From the beginning
Breeding in agriculture has always been a fundamental part of human cultural history. This was and is closely linked to climatic conditions, which have changed again and again over the centuries for settlements and the cultivation of food. Classical cross-breeding made it possible for our ancestors to settle down and comfortably store food.
The research institutes of the Middle Ages were mainly the monasteries, which were intensively engaged in the study of nature, crossbreeding and, not least, clone breeding in viticulture. The challenge was and remains to cooperate with climate fluctuations and their effects in the future.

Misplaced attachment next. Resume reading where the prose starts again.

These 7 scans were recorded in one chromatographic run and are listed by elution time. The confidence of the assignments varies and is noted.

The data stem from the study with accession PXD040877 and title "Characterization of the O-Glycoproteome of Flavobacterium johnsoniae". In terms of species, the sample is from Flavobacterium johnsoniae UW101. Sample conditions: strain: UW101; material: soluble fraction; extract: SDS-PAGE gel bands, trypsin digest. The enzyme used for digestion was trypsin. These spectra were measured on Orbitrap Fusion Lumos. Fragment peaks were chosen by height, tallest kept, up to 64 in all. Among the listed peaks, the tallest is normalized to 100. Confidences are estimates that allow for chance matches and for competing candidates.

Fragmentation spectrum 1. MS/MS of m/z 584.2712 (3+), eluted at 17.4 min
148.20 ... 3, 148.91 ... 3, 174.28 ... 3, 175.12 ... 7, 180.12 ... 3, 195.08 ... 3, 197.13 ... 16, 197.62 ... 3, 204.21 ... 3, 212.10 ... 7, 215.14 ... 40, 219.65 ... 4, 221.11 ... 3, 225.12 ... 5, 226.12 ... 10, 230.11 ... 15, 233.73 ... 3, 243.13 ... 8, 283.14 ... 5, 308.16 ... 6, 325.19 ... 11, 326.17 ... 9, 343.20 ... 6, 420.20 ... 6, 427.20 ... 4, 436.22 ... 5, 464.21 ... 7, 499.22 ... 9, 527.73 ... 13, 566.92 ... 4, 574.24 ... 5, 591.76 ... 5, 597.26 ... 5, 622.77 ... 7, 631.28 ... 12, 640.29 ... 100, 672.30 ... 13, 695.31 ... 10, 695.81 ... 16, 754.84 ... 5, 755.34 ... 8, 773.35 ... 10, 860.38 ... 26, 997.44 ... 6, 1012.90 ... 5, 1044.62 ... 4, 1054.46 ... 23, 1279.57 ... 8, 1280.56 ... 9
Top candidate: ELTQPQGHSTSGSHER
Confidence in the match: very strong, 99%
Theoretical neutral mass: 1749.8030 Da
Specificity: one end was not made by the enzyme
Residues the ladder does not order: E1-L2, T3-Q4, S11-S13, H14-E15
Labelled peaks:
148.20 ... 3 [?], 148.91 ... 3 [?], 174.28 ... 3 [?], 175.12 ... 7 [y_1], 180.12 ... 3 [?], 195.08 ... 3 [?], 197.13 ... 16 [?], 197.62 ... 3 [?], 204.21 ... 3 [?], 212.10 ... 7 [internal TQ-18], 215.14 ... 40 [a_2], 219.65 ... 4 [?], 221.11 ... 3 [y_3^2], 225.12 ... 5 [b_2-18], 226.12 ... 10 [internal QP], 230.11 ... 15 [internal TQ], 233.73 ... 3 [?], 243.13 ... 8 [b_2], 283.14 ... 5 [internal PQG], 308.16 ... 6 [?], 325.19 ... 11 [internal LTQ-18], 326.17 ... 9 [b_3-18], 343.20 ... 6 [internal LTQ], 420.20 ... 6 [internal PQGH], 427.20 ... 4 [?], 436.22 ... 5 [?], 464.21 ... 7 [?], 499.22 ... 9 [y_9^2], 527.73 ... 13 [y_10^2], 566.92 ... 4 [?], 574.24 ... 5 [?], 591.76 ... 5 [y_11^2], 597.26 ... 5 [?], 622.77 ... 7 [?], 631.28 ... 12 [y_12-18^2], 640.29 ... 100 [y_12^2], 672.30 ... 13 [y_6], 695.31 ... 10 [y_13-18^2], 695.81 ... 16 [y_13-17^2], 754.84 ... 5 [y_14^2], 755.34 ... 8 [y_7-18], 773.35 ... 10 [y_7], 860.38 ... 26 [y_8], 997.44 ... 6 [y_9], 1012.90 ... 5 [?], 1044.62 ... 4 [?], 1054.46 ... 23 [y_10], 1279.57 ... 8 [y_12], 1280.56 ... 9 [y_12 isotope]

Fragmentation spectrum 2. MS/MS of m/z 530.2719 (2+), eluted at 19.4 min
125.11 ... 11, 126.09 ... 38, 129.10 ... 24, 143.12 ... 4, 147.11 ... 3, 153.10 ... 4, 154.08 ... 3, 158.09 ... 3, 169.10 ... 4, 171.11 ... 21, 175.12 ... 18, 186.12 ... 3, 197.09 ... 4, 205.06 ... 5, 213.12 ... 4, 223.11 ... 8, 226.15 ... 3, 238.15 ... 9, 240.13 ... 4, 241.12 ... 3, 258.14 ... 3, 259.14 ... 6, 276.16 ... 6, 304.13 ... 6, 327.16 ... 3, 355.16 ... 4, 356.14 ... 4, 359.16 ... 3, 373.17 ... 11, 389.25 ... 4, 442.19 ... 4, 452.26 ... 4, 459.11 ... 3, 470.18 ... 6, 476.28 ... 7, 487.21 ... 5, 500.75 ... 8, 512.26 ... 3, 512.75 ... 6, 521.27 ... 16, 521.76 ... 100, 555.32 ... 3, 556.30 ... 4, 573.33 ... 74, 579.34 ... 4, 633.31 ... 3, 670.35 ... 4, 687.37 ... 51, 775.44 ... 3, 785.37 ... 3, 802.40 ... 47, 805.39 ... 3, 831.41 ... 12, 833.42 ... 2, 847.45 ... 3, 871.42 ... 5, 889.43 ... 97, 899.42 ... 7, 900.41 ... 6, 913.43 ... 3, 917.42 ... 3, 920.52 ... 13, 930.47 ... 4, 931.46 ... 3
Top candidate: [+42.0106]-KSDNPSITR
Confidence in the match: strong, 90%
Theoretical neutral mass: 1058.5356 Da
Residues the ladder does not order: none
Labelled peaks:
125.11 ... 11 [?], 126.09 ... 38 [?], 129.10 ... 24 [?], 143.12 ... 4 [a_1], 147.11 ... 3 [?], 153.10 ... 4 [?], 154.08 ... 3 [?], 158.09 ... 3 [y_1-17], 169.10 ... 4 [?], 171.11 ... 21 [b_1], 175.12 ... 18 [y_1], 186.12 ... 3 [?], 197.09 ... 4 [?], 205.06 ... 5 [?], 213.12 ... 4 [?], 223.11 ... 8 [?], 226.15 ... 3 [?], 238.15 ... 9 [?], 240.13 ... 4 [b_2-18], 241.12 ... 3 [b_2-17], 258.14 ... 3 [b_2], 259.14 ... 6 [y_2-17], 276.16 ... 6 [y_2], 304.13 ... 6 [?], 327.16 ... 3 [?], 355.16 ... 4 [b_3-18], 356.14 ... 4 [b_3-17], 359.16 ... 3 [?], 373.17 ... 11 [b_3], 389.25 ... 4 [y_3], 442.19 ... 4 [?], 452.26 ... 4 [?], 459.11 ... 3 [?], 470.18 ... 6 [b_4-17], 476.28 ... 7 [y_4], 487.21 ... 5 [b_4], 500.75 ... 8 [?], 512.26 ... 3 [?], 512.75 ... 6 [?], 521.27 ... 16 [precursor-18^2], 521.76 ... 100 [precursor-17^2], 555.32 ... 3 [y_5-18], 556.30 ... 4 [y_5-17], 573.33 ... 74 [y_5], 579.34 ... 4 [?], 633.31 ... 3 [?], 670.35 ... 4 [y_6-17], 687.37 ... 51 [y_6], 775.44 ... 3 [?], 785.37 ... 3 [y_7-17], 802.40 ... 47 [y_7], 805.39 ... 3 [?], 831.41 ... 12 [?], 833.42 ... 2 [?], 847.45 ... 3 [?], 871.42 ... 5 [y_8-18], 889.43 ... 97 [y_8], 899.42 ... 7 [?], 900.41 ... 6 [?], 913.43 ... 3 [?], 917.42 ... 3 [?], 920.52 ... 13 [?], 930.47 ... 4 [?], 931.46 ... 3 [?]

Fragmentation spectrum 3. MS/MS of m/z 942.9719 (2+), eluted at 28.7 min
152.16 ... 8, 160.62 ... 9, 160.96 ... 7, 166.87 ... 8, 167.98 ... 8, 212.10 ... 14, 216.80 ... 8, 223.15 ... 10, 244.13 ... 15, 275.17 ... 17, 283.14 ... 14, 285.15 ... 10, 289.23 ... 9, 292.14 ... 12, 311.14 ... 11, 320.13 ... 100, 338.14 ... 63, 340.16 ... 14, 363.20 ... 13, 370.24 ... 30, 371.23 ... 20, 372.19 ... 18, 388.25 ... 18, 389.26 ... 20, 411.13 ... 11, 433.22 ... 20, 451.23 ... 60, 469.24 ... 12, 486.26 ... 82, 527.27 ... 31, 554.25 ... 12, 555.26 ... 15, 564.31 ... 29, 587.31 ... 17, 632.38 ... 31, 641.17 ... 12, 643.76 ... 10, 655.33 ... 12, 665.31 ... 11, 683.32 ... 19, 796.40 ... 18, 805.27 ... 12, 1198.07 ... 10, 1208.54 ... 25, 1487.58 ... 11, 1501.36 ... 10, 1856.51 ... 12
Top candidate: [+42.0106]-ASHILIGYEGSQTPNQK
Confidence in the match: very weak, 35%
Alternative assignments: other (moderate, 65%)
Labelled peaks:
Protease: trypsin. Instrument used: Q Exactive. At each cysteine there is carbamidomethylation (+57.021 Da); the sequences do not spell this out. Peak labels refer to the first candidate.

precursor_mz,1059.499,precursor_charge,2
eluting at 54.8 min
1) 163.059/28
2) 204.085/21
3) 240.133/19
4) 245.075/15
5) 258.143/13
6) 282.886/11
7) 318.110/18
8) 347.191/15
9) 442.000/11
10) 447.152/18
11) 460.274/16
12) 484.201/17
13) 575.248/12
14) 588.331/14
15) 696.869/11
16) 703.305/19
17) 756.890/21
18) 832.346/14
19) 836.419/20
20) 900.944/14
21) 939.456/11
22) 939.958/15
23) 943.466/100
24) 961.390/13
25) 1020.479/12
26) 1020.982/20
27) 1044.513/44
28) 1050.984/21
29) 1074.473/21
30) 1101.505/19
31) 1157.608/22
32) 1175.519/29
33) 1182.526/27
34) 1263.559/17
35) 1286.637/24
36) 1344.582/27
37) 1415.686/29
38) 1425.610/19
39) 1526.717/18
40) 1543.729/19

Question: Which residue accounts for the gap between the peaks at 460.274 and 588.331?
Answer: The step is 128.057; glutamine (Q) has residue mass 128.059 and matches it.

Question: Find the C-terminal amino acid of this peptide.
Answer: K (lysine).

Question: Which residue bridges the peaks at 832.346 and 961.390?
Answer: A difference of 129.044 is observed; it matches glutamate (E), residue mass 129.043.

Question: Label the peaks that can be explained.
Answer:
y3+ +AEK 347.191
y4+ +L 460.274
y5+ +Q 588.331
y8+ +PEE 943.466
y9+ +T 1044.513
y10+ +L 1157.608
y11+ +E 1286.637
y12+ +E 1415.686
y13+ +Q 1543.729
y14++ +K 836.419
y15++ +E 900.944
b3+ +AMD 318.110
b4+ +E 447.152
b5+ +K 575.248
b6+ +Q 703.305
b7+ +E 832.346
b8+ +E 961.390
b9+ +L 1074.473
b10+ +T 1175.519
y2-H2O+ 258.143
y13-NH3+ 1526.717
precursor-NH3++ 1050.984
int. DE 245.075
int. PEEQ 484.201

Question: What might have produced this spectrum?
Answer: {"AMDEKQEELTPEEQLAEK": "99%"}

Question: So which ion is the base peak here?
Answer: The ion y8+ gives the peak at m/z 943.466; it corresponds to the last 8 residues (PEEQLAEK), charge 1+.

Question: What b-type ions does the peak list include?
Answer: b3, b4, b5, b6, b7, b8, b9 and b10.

Against this background, Valentin Blattner and Volker Freytag have been working on new, fungus-resistant varieties since the 1990s and have set up a privately financed breeding programme for this purpose. Both share the vision of breeding varieties that enable above-average wine qualities with a significantly lower consumption of pesticides and working time. Currently, this work is bearing fruit in the truest sense of the word - in the vineyards of ambitious winegrowers and in the glasses of curious wine drinkers.